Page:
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Hey dude. I think I’ve answered this question or a similar question about 5-6 times already on the forum - the “I did on-offs and I don’t know if I hit VO2”. There are tons and tons of threads where this labelling confuses users.

Do you think it might be appropriate for TR to reclassify 1:1 short on-offs (aka 30:30s) as Anaerobic in the app, rather than as VO2?

I appreciate they are “easier” for most people, so could be considered an introduction to higher intensity - but you could also replace these with 1:0.5s (e.g. 30/15s, 1min/30s etc) at a lower % of FTP?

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Thanks for the feedback!

I agree that there has definitely been some confusion regarding VO2 Max workouts and whether or not each of them is designed to bring you to your true VO2 Max or not and further, how each individual athlete can tell when if/when they are, in fact, working at VO2 Max.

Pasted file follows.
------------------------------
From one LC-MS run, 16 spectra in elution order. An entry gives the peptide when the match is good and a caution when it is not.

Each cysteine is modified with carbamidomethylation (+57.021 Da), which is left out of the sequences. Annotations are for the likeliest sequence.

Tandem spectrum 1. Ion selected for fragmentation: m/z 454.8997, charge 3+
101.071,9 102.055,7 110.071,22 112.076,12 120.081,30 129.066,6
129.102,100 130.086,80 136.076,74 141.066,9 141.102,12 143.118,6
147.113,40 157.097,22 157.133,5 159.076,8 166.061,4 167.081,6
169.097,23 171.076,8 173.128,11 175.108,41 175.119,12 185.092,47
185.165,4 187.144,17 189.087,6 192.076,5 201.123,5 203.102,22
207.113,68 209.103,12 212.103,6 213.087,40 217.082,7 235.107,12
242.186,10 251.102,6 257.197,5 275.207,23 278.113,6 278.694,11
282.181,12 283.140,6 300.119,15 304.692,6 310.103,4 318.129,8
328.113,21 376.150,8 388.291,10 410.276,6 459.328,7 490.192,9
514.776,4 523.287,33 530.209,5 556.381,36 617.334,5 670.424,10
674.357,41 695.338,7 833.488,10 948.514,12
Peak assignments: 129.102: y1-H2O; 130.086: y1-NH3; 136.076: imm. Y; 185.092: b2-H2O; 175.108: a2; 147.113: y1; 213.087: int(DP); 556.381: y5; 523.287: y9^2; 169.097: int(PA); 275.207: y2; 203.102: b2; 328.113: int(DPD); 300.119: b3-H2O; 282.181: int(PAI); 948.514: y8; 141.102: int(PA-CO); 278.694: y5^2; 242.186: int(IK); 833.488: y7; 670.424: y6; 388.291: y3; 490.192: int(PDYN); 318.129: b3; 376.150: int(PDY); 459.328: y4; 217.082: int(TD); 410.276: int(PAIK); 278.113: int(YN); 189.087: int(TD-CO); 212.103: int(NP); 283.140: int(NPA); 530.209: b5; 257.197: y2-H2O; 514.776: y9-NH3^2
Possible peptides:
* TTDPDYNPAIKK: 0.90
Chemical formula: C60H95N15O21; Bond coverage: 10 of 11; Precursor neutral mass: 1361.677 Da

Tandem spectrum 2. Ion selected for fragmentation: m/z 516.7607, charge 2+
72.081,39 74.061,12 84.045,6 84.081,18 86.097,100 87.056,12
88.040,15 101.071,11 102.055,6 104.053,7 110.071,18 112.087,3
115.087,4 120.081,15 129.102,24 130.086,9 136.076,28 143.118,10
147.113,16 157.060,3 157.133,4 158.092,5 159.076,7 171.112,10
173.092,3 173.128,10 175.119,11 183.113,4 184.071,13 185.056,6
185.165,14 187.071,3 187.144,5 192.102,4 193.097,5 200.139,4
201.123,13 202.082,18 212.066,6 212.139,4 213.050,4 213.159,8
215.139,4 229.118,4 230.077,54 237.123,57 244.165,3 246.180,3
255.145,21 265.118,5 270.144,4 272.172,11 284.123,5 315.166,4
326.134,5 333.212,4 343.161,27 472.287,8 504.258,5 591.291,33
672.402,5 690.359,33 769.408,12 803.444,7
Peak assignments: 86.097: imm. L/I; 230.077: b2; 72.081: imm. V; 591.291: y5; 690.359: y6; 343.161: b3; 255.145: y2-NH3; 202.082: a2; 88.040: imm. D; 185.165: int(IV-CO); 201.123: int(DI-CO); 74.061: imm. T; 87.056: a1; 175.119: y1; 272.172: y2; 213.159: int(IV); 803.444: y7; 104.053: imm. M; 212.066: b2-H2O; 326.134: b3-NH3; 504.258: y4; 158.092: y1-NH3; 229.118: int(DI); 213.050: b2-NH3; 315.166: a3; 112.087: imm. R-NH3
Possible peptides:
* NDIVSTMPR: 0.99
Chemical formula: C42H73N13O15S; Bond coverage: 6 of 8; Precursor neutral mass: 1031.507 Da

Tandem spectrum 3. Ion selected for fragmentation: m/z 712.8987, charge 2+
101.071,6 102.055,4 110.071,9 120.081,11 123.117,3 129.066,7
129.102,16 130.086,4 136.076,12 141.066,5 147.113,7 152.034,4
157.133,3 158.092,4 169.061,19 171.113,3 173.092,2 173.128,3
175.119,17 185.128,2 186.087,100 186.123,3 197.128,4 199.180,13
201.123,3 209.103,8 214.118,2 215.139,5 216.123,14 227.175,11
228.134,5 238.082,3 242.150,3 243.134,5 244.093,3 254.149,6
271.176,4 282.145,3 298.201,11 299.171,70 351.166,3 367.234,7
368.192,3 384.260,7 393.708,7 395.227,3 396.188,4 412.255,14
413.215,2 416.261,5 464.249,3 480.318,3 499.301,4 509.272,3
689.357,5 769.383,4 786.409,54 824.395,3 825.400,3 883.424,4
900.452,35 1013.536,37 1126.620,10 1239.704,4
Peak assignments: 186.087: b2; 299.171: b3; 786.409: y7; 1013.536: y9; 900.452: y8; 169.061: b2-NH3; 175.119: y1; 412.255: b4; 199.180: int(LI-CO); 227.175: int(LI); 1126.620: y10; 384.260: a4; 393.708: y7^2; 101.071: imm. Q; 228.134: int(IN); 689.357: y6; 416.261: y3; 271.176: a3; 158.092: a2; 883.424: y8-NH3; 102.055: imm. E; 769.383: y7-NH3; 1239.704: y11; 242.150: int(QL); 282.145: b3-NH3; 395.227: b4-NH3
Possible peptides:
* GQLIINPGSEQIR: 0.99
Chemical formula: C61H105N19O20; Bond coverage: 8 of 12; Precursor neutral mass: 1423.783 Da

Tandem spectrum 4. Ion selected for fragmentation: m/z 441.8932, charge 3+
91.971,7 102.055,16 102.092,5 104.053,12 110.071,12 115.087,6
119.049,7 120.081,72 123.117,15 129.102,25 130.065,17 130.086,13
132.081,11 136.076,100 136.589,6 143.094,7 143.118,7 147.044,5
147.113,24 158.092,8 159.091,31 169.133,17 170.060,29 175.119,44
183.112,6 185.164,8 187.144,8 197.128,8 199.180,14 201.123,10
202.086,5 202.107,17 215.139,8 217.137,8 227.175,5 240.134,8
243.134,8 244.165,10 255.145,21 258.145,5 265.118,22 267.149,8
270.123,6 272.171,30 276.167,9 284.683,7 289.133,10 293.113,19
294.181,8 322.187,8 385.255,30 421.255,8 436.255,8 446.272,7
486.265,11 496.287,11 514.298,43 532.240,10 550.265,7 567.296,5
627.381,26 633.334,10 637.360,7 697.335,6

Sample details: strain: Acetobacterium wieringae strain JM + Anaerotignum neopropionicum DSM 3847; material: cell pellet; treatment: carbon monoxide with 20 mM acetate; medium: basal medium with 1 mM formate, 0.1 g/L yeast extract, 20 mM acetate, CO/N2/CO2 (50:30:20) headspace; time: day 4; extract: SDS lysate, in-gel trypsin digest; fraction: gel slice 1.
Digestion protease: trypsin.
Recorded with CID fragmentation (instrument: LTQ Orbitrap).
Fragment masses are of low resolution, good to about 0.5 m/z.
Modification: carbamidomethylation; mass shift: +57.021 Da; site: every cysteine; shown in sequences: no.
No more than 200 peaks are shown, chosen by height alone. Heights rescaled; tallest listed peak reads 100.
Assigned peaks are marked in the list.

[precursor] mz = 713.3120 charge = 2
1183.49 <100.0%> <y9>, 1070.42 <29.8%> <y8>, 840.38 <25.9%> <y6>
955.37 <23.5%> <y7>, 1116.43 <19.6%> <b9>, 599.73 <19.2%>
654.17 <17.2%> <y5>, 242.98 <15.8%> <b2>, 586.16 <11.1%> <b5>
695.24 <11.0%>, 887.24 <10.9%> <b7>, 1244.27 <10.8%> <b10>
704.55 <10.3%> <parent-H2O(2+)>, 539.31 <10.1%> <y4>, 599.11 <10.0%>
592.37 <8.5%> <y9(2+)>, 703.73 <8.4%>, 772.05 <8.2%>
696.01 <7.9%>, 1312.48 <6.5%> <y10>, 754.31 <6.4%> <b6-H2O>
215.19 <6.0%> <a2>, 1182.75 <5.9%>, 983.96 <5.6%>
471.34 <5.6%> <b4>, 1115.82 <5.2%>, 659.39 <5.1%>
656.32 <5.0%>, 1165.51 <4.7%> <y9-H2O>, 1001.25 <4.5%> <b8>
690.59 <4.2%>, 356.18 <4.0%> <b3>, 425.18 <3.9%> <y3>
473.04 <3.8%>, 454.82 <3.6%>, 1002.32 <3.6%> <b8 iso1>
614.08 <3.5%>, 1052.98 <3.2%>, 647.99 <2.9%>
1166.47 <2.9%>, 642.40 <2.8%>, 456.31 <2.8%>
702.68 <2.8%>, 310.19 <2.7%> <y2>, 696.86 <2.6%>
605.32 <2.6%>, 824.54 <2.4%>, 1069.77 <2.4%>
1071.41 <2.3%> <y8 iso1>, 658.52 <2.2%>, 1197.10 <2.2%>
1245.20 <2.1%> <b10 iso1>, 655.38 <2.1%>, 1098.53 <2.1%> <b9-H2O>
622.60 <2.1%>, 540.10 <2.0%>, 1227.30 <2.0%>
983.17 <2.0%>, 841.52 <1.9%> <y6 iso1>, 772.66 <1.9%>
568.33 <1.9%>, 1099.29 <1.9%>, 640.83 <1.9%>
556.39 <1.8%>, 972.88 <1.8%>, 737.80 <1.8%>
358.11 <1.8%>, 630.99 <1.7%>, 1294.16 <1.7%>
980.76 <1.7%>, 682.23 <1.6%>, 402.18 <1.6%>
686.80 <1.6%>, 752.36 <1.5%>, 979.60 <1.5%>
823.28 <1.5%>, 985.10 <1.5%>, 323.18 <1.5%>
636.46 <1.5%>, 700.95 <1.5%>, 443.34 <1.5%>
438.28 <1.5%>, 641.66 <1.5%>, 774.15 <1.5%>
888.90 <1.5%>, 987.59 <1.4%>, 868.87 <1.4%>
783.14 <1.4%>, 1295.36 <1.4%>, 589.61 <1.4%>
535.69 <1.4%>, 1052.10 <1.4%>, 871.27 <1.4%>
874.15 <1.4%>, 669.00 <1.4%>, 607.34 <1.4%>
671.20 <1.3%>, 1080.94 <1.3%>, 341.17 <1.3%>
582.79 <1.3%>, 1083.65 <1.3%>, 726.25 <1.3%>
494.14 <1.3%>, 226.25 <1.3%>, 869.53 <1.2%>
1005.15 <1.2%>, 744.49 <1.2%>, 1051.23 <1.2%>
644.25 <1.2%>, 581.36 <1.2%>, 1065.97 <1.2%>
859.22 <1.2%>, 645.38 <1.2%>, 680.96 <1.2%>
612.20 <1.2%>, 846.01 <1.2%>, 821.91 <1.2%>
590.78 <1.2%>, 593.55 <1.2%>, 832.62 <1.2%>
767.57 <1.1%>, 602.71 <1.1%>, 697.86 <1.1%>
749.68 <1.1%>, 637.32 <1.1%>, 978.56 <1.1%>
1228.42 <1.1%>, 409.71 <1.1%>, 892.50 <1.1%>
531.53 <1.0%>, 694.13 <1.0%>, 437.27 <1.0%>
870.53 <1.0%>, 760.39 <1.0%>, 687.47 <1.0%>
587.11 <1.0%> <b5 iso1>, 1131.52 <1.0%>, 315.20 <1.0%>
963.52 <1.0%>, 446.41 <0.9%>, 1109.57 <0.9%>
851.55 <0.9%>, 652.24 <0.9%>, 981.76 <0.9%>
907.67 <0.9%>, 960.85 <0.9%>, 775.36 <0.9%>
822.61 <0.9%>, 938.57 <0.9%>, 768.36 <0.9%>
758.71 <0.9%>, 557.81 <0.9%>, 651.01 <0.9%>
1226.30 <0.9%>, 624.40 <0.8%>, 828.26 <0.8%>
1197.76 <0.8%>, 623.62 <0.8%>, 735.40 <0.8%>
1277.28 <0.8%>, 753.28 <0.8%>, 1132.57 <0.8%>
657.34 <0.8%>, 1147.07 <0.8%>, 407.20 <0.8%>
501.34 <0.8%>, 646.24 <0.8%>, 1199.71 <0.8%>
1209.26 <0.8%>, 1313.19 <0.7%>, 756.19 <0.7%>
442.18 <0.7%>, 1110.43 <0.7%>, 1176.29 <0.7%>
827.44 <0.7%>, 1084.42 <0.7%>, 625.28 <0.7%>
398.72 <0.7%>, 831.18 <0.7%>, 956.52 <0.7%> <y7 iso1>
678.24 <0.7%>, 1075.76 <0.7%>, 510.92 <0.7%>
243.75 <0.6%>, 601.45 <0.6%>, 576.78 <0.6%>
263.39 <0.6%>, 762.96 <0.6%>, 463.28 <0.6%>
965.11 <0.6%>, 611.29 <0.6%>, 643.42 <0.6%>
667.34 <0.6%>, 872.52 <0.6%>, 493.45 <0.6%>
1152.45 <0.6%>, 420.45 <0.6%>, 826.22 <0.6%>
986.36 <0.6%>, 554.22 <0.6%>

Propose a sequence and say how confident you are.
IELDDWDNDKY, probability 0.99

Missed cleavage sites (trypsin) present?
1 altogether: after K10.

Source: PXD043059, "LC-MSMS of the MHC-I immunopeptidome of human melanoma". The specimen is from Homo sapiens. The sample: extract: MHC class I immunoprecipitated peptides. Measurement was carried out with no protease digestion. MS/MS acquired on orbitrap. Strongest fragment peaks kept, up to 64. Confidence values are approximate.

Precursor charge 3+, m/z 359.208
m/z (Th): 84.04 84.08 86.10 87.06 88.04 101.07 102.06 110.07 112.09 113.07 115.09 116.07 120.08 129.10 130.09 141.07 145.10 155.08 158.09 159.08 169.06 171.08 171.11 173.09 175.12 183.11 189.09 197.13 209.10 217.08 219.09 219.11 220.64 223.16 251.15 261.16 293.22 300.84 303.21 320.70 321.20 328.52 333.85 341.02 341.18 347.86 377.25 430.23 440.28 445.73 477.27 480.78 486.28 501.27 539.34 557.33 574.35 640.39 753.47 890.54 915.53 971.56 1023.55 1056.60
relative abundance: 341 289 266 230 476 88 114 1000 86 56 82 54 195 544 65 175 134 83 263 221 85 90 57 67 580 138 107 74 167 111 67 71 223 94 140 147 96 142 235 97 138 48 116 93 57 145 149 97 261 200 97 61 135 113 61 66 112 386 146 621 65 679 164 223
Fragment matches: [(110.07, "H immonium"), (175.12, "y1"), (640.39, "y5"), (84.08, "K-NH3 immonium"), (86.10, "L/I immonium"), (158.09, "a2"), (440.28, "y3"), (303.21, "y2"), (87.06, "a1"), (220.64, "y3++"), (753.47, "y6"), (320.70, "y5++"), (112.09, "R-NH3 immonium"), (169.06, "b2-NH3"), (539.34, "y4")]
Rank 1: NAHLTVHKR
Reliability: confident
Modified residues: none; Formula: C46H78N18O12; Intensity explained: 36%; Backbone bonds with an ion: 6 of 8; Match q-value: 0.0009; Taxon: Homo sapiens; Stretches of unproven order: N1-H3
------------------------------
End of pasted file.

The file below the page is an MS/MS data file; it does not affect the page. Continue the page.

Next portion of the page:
We typically categorize most of our workouts based on the power zone that they are targeting rather than any one physiological state that you might encounter while doing them. This can be confusing because you might not reach your true VO2 Max when doing all of our VO2 Max workouts, and the same sort of applies to the Threshold power zone with the varying structure of the workouts in that classification.

LT1, LT2, and VO2 Max are all somewhat specific physiological states that we work around in a variety of different workout styles. There are Threshold workouts where you are definitely working above LT2 at certain points (hard starts, over-unders, etc.), but the focus is still on lactate tolerance/clearance near LT2. The same goes for VO2 Max workouts. The goal of some of those workouts (on-offs for example) isn’t necessarily to spend time at VO2 Max but to get more comfortable spending a good amount of time in that specific power zone.

This is one of those things where it’s hard to please everyone, but we are listening to your feedback and I’ll make sure to bring this up to the rest of the team for discussion. I do agree that there is a lot of terminology in cycling that could be improved given what we know now! :sweat_smile:

Thanks again for the feedback and for all your help!